June 15, 2015 weblog
Researchers create tiny pump that provides continuous and spontaneous antigravity water delivery
For perhaps thousands of years people have wished for a way to move water from one location to another without the need for a power source, i.e. carrying or pumping it, especially when moving it uphill. In this new effort, the researchers have found a way to do that, albeit, with severe limitations.
As the researchers note, scientists have seen many examples of water being moved up from a lower location in nature, capillary action, etc., but not in the way they were looking for. In this new effort the team looked to improve on such examples by taking advantage of both surface tension and a superhydrophobic material.
To build their pump, the researchers created a superhydrophobic material by exposing a copper mesh to an alkali solution—the microscopic sized pockets it created caused water to slide with almost no friction. They then affixed the mesh to the bottom of a plastic tube that sat vertically. They next attached another tube to the first creating a right angle at the top and then attached a very short third tube to the second at its other end, this one pointing straight down. That was all it took. To use the pump, a bit of liquid was introduced into the pump, priming it, then a drop was introduced from beneath the pump, through the wire mesh. The liquid in the pump rose, because it was repelled from below, into the second tube and then into the third where it was expelled.
The team notes that such a device can only pump to a few centimeters in height before gravity wins over, preventing the drop from entering, much less pushing other liquid up.. They suggest it could be used as a design for advanced materials and in developing new kinds of technology applications in microfluidics, microdetectors or with intelligent systems.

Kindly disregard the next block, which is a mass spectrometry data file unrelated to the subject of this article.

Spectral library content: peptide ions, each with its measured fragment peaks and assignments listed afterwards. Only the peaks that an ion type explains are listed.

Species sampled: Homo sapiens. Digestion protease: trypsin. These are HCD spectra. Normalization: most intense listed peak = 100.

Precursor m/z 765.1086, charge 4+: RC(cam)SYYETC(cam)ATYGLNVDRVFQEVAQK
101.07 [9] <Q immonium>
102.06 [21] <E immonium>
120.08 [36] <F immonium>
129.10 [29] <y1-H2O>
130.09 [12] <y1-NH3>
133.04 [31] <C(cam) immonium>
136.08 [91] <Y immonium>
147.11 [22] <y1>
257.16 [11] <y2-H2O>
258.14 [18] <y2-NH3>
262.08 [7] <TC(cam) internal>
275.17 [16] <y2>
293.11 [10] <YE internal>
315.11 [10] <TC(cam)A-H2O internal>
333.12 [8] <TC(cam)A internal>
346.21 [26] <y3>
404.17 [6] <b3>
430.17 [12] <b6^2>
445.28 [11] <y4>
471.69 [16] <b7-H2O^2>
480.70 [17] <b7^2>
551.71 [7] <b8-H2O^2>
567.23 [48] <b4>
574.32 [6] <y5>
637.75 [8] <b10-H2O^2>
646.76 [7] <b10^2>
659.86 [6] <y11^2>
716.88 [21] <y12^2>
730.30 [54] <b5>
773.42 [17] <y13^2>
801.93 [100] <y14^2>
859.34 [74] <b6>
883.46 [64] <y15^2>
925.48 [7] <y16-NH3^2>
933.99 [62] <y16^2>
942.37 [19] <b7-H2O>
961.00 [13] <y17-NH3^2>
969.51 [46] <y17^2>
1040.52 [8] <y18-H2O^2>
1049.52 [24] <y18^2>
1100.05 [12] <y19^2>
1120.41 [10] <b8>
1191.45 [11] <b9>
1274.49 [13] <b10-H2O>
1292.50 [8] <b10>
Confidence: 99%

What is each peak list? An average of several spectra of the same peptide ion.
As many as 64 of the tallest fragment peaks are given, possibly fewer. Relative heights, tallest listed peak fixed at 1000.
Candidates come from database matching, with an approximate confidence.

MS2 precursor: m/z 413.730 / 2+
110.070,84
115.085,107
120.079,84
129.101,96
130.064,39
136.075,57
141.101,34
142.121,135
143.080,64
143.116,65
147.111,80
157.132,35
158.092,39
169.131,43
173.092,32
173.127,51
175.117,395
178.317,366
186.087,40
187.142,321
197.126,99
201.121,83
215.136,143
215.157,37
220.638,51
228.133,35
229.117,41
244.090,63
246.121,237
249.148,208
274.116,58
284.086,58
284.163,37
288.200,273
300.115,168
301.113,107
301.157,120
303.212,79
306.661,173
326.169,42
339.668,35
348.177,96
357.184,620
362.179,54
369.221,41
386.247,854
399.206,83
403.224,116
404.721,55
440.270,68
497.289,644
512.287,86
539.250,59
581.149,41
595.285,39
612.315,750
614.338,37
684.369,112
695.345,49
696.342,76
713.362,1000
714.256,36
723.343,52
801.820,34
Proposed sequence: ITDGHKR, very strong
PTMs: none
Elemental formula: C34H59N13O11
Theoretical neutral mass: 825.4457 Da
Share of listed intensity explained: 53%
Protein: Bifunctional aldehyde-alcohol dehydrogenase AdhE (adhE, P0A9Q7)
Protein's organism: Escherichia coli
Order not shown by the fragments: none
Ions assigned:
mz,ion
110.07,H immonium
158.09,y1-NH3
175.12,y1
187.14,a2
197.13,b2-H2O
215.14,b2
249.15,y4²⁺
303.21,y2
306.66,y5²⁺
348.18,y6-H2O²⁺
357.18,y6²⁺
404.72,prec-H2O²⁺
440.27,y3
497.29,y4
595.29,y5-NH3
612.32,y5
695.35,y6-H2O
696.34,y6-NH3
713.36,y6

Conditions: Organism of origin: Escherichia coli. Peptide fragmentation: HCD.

Antigravity transportation of water, which is often observed in nature, is becoming a vital demand for advanced devices and new technology. Many studies have been devoted to the motion of a single droplet on a horizontal or inclined substrate under specific assistance. However, the self-propelled water motion, especially continuous antigravity water delivery, still remains a considerable challenge. Here, a novel self-ascending phenomenon driven only by the surface energy release of water droplets is found, and a superhydrophobic mesh to pump water up to a height of centimeter scale is designed. An integrated antigravity transportation system is also demonstrated to continuously and spontaneously pump water droplets without additional driving forces. The present novel finding and integrated devices should serve as a source of inspiration for the design of advanced materials and for the development of new technology with exciting applications in microfluidics, microdetectors, and intelligent systems.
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